The Sadharan Brahmo Samaj achieved many other brilliant successes. It has done many philanthropic works without begging for aids from an alien Government. In 1885 it gave relief to over one hundred villages in and outside Bengal before any other national organization came in to the field. In 1943-44, with the help of contributions from all India Samajes and outside help, it fed daily over 6000 hungry people at free gruel kitchens for months together in Calcutta and eight villages. The Samaj opened cheap grain shops and charitable dispensaries for them, distributed clothes and blankets, and provided them with work. It organized night squads with volunteers to feed the footpath dwellers with milk and biscuits or bread. Free milk kitchens were opened.
The Sadharan Brahmo Samaj did pioneer work in harijan upliftment over large parts of India before Mahatma Gandhi. The Prarthana Samaj of Bombay also gave signal service to the harijans through Mahatma V.R. Shinde. The spirit of the Sadharan Brahmo Samaj introduced new trends in juvenile literature and journalism. India’s first labour journal Bharat Sramjeebee was born. Dasee edited by Ramananda Chatterjee on social service alone, came out and enjoyed a large circulation. Prabasi (Bengali) and Modern Review (English) set new standards of journalism introduced certain innovations which were followed by other journals and became the leading journals of India, founded and edited by Rammananda Chatterjee of the Sadharan Brahmo Samaj who had his first training in journalism in the Indian Messenger.
In the work of social reform and fight against superstition and casteism, many members of the Sadharan Brahmo Samaj bravely faced disinheritance, various kinds of tortures or were driven out of their homes. Yet they remained firm and never yielded. They were never cowed down either by the orthodox society or by an alien bureaucracy.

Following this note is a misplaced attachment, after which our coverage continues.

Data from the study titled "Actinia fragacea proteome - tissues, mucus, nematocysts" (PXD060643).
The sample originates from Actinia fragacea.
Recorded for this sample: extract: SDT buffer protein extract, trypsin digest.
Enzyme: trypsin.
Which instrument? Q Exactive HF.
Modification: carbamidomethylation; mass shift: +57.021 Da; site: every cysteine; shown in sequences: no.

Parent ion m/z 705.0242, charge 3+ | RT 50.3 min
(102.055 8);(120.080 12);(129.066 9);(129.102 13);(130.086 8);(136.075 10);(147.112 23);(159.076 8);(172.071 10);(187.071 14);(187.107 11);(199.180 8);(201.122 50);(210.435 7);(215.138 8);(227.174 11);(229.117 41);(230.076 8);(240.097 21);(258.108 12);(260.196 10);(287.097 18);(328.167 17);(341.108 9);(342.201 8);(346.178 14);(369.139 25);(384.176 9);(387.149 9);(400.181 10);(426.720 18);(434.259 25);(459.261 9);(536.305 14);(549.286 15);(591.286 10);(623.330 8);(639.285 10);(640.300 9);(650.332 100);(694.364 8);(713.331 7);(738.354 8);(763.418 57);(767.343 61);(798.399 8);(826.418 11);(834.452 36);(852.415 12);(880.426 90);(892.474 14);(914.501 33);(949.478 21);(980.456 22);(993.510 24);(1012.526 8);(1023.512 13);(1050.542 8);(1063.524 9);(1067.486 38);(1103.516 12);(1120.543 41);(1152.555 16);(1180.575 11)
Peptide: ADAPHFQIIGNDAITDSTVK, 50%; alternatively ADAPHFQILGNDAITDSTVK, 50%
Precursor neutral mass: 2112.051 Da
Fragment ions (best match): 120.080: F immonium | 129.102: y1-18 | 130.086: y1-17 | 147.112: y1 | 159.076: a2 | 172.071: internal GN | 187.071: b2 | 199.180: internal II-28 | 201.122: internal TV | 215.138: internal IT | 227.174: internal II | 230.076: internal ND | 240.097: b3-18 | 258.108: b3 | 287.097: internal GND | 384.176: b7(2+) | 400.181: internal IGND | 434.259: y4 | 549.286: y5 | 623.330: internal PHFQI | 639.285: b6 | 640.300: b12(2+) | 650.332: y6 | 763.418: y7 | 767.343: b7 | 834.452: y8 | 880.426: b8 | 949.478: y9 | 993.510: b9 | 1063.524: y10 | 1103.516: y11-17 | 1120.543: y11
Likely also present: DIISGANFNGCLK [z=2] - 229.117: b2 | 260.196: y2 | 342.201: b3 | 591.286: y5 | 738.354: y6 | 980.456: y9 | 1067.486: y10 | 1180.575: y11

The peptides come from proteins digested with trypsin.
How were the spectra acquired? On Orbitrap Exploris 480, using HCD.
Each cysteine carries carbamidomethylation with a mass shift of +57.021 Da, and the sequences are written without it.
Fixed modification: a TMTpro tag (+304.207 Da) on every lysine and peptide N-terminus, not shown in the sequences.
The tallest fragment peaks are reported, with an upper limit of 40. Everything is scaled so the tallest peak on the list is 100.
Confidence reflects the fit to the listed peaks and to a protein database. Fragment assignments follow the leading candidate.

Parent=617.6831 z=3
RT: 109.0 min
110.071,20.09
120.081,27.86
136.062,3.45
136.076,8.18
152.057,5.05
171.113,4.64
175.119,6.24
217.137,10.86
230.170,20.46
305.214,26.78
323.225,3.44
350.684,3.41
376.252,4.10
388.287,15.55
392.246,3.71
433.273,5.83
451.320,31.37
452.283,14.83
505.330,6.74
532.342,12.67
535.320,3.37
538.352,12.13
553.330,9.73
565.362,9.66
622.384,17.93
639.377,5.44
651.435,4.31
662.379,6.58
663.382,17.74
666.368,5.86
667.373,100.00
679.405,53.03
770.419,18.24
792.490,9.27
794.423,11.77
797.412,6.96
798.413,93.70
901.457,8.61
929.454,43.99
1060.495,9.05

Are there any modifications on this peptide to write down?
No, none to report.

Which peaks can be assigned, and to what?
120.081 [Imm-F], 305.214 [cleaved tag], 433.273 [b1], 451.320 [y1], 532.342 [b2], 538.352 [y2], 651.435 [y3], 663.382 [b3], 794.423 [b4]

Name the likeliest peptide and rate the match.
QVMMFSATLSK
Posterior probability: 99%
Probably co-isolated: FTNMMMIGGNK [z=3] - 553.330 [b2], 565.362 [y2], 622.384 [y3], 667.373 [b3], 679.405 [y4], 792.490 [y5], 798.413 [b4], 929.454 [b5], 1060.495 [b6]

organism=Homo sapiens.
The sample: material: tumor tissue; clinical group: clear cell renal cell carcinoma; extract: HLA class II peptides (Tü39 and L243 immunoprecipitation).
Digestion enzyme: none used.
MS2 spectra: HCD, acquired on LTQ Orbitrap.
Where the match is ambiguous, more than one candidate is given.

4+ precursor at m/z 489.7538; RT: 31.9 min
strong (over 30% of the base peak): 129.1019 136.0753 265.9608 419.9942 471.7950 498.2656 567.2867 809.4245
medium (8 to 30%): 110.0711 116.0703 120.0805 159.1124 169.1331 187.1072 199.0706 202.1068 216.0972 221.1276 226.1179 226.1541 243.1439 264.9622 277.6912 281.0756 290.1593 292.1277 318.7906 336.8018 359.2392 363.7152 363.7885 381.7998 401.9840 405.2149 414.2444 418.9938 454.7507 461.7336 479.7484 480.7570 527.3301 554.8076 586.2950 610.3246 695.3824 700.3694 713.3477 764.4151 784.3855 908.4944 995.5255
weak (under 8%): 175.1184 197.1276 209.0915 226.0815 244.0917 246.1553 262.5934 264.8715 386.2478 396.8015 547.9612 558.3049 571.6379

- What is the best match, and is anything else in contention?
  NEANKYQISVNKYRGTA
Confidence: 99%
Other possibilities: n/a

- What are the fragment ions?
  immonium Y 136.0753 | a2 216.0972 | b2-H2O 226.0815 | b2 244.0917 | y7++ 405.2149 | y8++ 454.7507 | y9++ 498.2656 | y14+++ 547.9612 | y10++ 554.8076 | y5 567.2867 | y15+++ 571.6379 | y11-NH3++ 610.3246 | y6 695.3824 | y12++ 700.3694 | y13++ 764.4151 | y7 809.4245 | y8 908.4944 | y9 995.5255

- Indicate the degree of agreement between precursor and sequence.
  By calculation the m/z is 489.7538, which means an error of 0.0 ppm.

In education also, the contributions of the Sadharan Brahmo Samaj were remarkable and creative.
In short, the story of the Sadharan Brahmo Samaj is brilliant, fascinating and instructive and forms the most important chapter in the entire history of the Brahmo Samaj Movement. It was in this phase of the Sadharan Brahmo Samaj that the total Brahmo Movement reached its highest peak. The history of the Sadharan Brahmo Samaj played a leading role in shaping the national movement of the nineteenth century . India culminating in the Swadeshi Movement of Bengal of 1905 to 1910 which was the First Resistance Movement on a national scale against the British Government. The leaders of the Swadeshi Movement of Bengal were mostly either members of the Sadharan Brahmo Samaj or sympathizers. The We would do well to hold up the glorious history of the Sadharan Brahmo Samaj and national integration in the nineteenth century India before the nation and the world. Such a record may also serve as a source of inspiration to the New Youth of the Brahmo Samaj.

Even today, if the Brahmo Samaj Movement lives at all anywhere, it lives chiefly in the Sadharan Brahmo Samaj. So, we should boldly and unfalteringly go forward in a proper and useful way with a view to bring forth a new Creative Youth for the guidance of the country and the world.

- The Indian Messenger